Investors vocalize concerns and threatening to divest
What does this situation mean for investors? For many large asset managers and institutional investors, these trends run counter to their interests. Investors have already expressed concern about companies that operate in Brazil as well as Brazilian sovereign bonds. In June 2020, investment funds managing close to $4 trillion in assets signed an open letter warning that deforestation in Brazil poses a “systemic risk” to their portfolios. Signatories expressed fears that Bolsonaro’s administration was using COVID-19 to forge ahead with environmental deregulation and the violation of indigenous peoples’ rights. The investors, which have over $5 billion invested in Brazil, threatened divestment if no progress was made.
Some investors are already taking action. In July, Finnish investment firm Nordea, which controls a $270 billion fund, cut ties with the world’s biggest meat processor JBS over the company’s involvement in Amazon deforestation. Nordea’s initiative to divest over deforestation supply chain risks signals that, for some investors, the tipping point has been reached. Less than a month later, Greenpeace UK’s campaign against meat and dairy companies linked to Amazon deforestation led supermarket giant Tesco to demand that the UK government introduce due diligence and forest monitoring efforts across food supply chains. As the pressure mounts on companies operating in Brazil to address their environmental record, more investors could soon follow Nordea’s lead. The Brazilian government is sufficiently concerned to propose an “Adopt a Park” program where international investors fund Amazon preservation.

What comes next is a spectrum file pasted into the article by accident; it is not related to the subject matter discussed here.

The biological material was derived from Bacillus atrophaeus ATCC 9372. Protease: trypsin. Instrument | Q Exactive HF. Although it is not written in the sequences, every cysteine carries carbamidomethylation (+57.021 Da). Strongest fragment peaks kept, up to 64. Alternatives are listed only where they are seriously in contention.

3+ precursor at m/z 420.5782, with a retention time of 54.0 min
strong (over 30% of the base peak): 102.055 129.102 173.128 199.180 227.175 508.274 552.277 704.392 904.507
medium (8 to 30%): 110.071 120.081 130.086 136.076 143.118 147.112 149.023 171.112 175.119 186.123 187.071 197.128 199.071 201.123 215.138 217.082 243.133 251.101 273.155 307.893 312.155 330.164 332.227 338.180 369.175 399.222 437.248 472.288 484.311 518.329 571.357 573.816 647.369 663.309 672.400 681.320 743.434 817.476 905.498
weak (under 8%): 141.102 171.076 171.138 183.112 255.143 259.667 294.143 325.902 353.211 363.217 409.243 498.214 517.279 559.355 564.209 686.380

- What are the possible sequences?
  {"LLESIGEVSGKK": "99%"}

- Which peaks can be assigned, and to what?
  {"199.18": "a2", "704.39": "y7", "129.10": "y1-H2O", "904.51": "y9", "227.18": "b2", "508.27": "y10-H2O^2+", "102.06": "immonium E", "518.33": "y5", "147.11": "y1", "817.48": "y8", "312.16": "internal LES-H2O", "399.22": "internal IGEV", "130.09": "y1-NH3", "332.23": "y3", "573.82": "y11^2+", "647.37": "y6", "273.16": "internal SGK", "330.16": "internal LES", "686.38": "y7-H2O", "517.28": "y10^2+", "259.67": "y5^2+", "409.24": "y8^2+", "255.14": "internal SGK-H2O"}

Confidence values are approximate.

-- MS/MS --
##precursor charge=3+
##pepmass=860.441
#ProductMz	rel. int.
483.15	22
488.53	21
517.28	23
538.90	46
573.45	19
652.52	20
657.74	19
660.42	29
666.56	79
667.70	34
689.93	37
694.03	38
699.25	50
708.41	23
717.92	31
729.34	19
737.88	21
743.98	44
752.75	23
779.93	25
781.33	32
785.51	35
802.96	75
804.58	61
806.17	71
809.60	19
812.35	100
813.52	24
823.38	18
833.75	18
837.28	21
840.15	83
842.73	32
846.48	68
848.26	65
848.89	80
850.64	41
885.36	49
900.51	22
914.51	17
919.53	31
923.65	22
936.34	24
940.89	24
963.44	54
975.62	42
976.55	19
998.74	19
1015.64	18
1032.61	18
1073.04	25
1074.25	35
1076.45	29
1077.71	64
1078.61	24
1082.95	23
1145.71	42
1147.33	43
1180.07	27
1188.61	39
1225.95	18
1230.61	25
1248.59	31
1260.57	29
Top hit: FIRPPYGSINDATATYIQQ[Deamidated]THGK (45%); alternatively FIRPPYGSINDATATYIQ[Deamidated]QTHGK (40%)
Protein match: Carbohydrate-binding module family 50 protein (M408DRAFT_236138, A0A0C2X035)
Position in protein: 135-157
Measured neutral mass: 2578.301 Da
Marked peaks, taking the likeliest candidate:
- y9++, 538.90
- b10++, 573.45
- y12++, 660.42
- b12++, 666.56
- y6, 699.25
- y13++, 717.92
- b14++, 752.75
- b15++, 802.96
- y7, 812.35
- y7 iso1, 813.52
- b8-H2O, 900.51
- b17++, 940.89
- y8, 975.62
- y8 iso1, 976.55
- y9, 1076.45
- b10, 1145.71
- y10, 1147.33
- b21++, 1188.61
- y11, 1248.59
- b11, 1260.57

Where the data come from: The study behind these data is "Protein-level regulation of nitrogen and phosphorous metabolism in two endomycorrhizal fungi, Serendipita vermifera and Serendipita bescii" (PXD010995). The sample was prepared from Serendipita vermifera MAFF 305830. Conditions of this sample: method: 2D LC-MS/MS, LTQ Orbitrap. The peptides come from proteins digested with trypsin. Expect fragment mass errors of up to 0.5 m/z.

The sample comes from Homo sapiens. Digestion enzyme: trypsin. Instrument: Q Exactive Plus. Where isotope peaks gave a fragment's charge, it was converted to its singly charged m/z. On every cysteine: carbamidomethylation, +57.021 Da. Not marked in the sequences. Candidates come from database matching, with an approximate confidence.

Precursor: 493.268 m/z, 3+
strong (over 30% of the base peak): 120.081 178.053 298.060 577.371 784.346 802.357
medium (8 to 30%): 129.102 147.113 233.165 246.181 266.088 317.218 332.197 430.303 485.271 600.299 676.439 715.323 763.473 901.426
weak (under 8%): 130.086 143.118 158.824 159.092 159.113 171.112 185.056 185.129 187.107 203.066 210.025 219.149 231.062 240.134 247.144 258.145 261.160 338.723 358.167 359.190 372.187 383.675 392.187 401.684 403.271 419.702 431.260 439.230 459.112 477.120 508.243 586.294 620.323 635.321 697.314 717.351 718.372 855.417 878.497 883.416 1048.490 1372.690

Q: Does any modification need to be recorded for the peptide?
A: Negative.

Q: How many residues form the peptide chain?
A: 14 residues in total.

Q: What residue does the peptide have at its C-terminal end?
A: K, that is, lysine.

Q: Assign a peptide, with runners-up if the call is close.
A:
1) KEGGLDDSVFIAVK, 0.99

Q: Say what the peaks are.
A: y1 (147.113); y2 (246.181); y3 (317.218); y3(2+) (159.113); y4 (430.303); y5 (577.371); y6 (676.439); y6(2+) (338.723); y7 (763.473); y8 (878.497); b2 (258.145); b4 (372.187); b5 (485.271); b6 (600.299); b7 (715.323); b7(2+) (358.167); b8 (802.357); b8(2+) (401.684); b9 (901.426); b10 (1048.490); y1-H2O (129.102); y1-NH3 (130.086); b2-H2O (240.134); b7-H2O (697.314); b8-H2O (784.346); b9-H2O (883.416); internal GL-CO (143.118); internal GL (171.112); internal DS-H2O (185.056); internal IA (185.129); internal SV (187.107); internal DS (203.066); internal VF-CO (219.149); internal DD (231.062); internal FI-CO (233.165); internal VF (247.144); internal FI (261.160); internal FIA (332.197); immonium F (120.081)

The concern for investors is reputational, operational, and regulatory. Heightened scrutiny about investments in Brazil risks an investor’s brand if they are associated with deforestation and indigenous rights violations. This concern is clear from the surge in investors signing manifestos calling for an end to deforestation in supply chains. Clients are increasingly conscious about associating with companies who fail to meet their ethical standards, and companies that continue to function in this environment risk exposing themselves to future issues. For example, a lack of traceability and transparency in the cattle supply chain has served as a stumbling block in recent years for meat companies trying to align their internal environmental goals with their actions. Finally, in the face of climate transitions, more and more investors have become increasingly concerned about ESG risks for fear of their portfolios becoming obsolete. HSBC analysts recently released a report warning of investment risks associated with JBS over the meat company’s lack of initiative in its ESG policies.